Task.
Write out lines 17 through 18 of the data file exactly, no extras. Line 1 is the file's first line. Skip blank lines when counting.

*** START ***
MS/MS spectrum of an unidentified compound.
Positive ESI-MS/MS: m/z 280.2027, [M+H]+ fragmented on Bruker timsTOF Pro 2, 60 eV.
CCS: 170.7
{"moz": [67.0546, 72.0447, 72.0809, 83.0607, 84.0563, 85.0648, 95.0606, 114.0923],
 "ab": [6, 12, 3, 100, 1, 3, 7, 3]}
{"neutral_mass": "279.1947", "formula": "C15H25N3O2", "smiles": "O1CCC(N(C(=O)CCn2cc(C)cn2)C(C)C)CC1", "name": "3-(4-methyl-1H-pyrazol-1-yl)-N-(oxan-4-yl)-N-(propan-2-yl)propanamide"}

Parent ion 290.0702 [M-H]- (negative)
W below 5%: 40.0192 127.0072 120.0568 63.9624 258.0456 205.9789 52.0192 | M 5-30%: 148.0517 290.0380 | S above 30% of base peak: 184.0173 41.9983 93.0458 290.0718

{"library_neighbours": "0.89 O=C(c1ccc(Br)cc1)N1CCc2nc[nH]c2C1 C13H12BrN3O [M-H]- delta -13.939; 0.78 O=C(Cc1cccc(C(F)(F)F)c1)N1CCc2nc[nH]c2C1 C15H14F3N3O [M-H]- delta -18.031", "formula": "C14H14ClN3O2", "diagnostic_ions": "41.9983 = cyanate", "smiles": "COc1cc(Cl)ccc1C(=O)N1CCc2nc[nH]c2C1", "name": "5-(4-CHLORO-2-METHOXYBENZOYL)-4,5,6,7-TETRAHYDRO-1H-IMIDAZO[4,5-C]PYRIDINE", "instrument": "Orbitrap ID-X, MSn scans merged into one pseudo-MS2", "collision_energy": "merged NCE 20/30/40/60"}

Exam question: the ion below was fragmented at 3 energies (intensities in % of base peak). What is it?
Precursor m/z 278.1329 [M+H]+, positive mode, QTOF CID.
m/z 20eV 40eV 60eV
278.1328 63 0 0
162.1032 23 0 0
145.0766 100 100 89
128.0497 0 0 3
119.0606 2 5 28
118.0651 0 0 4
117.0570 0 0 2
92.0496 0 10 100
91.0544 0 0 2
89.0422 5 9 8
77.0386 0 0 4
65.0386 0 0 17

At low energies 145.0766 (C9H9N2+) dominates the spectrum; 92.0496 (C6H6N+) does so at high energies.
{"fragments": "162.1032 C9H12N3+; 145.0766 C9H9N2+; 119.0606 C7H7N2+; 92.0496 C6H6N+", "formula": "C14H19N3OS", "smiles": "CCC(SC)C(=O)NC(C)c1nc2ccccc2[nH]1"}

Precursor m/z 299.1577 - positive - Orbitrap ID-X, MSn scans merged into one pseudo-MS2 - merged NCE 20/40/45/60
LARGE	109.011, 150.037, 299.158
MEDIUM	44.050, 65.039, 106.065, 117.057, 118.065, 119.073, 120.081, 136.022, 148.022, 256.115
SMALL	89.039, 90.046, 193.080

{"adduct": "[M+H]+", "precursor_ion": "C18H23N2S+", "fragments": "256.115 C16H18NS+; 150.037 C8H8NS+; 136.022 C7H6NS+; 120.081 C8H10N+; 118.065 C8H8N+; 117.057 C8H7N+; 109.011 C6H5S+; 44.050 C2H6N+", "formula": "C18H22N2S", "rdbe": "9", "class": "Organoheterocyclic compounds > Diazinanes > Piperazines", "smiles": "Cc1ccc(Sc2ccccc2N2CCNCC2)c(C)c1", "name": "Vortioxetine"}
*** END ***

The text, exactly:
119.0606 2 5 28
118.0651 0 0 4